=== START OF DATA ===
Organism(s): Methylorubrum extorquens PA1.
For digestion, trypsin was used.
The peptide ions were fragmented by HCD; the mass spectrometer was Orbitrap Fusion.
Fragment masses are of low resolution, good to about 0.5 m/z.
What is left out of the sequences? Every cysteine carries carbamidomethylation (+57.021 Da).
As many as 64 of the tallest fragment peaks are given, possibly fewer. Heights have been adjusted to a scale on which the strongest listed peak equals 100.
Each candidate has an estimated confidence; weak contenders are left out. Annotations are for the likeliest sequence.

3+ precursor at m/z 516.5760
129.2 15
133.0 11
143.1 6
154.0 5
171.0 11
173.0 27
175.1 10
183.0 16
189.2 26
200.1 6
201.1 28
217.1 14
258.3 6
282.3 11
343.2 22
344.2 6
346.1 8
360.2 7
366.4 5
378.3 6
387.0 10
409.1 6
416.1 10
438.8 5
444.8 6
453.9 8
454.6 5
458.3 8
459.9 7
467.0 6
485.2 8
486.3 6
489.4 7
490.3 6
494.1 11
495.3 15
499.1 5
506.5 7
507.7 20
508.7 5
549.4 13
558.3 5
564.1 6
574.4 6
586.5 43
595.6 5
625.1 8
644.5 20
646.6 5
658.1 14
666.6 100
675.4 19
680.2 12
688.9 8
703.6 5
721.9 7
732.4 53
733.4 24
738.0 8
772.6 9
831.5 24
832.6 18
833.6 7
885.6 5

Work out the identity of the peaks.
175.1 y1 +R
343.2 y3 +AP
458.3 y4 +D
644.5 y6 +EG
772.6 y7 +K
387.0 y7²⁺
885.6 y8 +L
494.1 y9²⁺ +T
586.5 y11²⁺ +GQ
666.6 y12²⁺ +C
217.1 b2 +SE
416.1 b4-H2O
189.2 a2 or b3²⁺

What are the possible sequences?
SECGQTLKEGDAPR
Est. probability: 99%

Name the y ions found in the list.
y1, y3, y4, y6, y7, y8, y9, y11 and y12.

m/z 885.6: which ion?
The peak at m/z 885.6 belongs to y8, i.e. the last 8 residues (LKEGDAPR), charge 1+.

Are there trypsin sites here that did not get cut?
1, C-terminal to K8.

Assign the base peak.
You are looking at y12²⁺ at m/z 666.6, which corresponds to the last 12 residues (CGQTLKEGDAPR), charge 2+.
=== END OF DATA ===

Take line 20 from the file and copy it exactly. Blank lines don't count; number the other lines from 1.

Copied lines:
217.1 14